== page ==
Fifteen Skincare Myths Debunked

This month we’re talking about skincare, which can be ultra-confusing since there’s so much unverified info floating around out there. And sometimes what you don’t know can lead you to do some pretty silly, or worse, damaging, things to your skin. Here are some common skincare myths, debunked.

 

1. Tingling means a product is working.

 

Actually, no. Tingling (especially if it’s uncomfortable), stinging, or burning mean a product is irritating your skin, and it’s not the right product for you.

 

2. Moisturizer will break you out.

 

All skin needs moisturizer, but different skin types need different moisturizers. If you have oily skin, try a water-based moisturizer.

 

3. The higher the SPF, the longer you can stay in the sun.

 

SPF is about the percent of harmful rays that are blocked, not about the length of time you can stay in the sun—and 30 is the magic number here. Nothing over 30 is really going to give you much greater benefit, but anything under 30 is going to leave you vulnerable to cancer-causing, skin-damaging rays.

 

4. Acne comes from greasy food.

 

There is no scientific data to prove this, although there’s plenty of data to show that greasy food can cause other health concerns. However, sugar is inflammatory, which can aggravate acne, and there is actual data to show that dairy can contribute to breakouts.

 

5. Dermaplaning causes hair to grow back thicker.

 

It doesn’t, and it’s an excellent exfoliant.

 

6. You don’t need sunscreen on cloudy days/indoors.

 

Harmful rays can breach clouds and windows. You should wear sunscreen every day, and don’t skip your lips. Lips are vulnerable to damage and cancer, just like your other skin.

 

7.The more expensive, the better the product.

 

Sometimes the most expensive products contain the most harmful ingredients, like mineral oil, parabens or sulfates. Always read labels and reviews or run new products by your dermatologist or esthetician.

8. You don’t need to wash your face in the morning.

 

If you use a heavy night cream, it’s probably a good idea to wash. And at night, our skin excretes toxins, so it’s a good idea to get rid of those, too. A morning wash gives you a clean slate for makeup and daytime products. Just make sure you’re using a gentle cleanser.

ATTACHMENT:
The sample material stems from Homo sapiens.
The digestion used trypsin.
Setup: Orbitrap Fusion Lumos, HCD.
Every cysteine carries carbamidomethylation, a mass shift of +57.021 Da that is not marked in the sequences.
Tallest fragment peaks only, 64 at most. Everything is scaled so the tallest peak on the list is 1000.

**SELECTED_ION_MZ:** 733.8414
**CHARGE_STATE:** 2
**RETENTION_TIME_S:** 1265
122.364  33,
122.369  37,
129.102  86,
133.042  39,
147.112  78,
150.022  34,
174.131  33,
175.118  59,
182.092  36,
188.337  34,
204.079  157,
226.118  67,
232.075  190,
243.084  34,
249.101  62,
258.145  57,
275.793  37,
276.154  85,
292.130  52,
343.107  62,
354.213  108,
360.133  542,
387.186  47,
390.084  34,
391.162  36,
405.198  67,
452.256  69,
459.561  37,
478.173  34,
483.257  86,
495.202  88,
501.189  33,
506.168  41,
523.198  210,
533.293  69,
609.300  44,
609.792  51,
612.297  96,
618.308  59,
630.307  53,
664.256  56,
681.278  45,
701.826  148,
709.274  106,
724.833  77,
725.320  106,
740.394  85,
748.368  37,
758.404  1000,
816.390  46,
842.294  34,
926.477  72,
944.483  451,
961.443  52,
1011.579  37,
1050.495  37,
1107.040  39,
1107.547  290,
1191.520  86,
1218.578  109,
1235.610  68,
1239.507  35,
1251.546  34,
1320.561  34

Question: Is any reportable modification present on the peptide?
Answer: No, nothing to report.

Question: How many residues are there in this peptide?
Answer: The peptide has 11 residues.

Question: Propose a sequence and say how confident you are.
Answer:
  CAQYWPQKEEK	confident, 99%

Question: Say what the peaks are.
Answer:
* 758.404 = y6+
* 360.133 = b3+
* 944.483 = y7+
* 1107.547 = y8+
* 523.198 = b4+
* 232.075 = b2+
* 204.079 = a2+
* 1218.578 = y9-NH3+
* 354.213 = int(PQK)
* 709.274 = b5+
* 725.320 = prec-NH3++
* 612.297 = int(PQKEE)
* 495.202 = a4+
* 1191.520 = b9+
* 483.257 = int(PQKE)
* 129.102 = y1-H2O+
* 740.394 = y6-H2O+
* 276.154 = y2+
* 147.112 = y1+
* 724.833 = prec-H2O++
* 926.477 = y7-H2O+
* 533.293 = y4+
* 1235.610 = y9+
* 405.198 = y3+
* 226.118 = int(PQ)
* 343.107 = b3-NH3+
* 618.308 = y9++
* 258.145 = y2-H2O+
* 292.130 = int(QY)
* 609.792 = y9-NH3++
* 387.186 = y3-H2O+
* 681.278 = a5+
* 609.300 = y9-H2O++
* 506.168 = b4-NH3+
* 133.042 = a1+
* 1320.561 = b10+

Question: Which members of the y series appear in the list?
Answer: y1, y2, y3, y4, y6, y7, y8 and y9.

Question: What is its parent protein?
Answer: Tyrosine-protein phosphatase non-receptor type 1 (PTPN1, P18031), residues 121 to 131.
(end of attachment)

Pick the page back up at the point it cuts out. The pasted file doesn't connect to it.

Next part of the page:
9. Botox is only for people who already have wrinkles.

 

Botox can actually stop wrinkles before they start. Plenty of younger women are choosing to get regular treatments as a preventative.

 

10. Light from the sun causes brown spots and freckles.

 

Okay, so this “myth” is actually true. But did you know that heat is also a culprit? This means that even if you’ve got sunscreen, a hat, and long sleeves, sometimes the heat of the sun is enough to make brown spots or hyper-pigmentation appear. To cool down quickly, try applying a soothing face gel (kept in your fridge!) directly after being in the sun.

 

11. DIY food-based skin products are just as beneficial as the products you get in the store—and often, more natural.

 

Yes, there are amazing enzymes, amino acids, and vitamins in fruits and oils, but often they can’t penetrate your skin without being further broken down. Your digestive system does this for you, to get these goodies into your blood stream when you eat them. But your skin doesn’t have a digestive system, so it often needs a more tailored version of the good stuff. Sorry, but rubbing orange slices on your face isn’t going to deliver the same anti-aging punch as a great Vitamin C serum.

 

12. Unpronounceable ingredients and all “alcohols” should be avoided.

 

The FDA requires that labels list the Latin name of ingredients, so some of those unpronounceable words may be the Latin name of a totally natural ingredient. When in doubt, google!

 

And did you know that Vitamin E (tocopherol) is actually an alcohol? Some alcohols, such as cetyl alcohol (a thickener) or stearyl alcohol (an emollient) are neutral or beneficial to your skin. What you want to avoid (and what’s often found in toners and serums, so read your labels!) are evaporative alcohols, such as ethyl or SD alcohol.

 

13. You should use an acne product if you have break-outs.

 

Not all acne products are created equal, and some can be super-harsh. If you’re in your late 20s or your 30s or 40s, you probably shouldn’t use an acne product targeted for teens. Acne products are drying and can cause dead cells to build up, which actually make breakouts worse. Talk to your doctor or esthetician about the right products for your skin type. The key to reducing breakouts is in exfoliation, spot disinfection, and hydration.

 

14. Hot water opens up your pores for a deeper clean.

 

Pores don’t actually open and close, and while hot water may loosen oil from your pores, it can also dry out your skin. The right cleanser and lukewarm water should do the trick.

 

15.Pore strips will clear your pores of blackheads.

 

As satisfying as they can be, pore strips aren’t actually getting deep enough to pull out anything substantial. You may nab the top layer of a blackhead, but the deep, problem-causing pocket of excess oil is still there, which means the visible part of the blackhead will be back soon. Plus, those strips often use a chemical called polyquaternium-37, that can irritate your skin.

Posted in: Elizabeth Adams MD, Hydration, Injectables, Mindfulness, Skin Health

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